Laderoute, K., Calaoagan, J. M., Madrid, P. B., Klon, A. E., & Ehrlich, P. J. (2010). SU11248 (sunitinib) directly inhibits the activity of mammalian 5′-AMP-activated protein kinase (AMPK). Cancer biology & therapy, 10(1), 68-76.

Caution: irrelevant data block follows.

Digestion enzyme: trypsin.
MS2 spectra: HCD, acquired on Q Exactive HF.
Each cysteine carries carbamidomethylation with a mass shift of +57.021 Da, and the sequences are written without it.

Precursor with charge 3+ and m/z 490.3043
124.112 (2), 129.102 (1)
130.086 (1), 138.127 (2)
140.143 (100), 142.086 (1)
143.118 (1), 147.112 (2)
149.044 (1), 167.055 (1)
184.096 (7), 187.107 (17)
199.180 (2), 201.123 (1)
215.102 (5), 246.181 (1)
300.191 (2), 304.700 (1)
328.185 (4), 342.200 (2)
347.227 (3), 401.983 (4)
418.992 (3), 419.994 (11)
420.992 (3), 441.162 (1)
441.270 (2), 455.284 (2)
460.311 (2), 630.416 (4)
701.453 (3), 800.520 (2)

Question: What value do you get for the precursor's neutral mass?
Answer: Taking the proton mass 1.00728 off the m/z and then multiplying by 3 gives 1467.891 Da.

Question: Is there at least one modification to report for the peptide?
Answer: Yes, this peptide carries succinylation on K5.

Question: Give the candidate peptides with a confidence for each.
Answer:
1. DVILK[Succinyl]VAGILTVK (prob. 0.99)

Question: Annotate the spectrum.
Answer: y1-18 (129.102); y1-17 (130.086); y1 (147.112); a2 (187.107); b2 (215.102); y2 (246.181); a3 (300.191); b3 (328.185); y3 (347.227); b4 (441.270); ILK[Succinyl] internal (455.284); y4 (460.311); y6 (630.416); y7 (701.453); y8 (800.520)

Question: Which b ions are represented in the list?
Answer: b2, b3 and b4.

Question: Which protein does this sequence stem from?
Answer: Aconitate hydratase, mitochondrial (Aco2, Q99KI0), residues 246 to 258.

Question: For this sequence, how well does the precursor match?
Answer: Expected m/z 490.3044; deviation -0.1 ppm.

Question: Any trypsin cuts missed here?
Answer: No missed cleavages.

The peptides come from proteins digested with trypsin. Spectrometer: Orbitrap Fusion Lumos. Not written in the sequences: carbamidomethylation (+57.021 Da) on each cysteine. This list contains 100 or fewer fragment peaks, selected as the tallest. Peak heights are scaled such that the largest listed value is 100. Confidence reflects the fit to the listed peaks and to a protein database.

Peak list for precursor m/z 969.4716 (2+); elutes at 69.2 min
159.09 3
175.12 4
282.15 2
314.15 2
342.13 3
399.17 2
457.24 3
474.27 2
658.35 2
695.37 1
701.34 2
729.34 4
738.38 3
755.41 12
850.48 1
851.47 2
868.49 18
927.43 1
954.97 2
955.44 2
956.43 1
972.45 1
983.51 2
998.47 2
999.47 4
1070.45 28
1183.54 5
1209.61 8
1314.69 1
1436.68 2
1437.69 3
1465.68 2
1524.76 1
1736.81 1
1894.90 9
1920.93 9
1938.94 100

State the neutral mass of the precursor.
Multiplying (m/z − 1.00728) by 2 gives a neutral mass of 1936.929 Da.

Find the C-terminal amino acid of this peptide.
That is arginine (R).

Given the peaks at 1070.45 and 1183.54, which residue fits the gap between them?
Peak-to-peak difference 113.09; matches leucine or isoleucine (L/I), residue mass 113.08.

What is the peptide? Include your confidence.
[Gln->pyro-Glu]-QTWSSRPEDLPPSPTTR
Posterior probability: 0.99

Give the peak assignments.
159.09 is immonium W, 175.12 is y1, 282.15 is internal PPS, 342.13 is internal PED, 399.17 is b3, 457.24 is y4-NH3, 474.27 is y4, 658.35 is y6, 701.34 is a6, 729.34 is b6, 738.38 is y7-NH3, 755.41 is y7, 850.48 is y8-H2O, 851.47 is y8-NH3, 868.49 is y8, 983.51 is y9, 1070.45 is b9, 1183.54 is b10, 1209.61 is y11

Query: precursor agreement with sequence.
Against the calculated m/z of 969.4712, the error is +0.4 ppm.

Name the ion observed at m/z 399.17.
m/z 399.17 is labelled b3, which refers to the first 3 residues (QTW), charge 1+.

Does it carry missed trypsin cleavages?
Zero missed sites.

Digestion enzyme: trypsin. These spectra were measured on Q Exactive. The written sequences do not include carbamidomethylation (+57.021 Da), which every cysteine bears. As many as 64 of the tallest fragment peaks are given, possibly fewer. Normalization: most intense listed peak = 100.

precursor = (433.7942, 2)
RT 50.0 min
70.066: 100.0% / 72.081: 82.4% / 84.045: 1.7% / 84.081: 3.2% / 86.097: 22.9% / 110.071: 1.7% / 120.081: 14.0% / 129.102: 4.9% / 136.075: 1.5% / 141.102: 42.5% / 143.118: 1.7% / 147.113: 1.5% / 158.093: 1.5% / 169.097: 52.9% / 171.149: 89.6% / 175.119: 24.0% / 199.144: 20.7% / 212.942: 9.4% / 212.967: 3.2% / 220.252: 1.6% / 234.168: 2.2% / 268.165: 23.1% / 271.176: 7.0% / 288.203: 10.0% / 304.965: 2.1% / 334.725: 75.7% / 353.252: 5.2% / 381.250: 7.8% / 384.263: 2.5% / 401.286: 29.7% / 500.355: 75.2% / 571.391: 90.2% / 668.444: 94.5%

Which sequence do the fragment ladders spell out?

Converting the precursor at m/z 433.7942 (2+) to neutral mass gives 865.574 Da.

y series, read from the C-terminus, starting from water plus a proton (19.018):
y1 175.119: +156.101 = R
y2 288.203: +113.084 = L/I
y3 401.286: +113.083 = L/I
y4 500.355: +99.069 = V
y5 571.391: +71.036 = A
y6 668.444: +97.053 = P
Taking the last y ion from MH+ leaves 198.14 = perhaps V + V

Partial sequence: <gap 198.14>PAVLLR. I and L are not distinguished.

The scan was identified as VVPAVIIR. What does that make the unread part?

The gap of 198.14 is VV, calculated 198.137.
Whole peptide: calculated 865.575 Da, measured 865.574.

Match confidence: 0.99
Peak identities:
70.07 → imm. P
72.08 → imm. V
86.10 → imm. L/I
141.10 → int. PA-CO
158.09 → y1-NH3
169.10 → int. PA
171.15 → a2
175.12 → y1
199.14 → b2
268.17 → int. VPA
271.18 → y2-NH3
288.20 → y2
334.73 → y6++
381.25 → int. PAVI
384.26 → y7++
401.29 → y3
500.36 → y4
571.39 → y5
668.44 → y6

AMPK has been termed the fuel sensor of mammalian cells because it directly responds to the depletion of the fuel molecule ATP. In previous work, we found that AMPK is strongly activated by tumor-like hypoxia and glucose deprivation, independently of the oxygen response system associated with HIF-1. We also observed high levels of AMPK activity in tumor cells in vivo, using different model tumors. These findings suggested the hypothesis that modulation of AMPK activity could have therapeutic value for the treatment of solid tumors. To investigate this hypothesis, we have been conducting a SAR study of potential small-molecule modulators of AMPK activity. Here we report that the chemotherapeutic drug SU11248 (sunitinib) is at least as potent an inhibitor of AMPK as compound C, which is a commonly used experimental direct inhibitor of the enzyme. We also provide a computational model of the binding pose of SU11248 to an AMPKα subunit, which suggests a structural basis for the affinity of the drug for the ATP site of the catalytic domain. The ability of SU11248 to inhibit AMPK has potential clinical significance–there may be populations of SU11248-treated patients in which AMPK activity is inhibited in normal as well as in tumor tissue.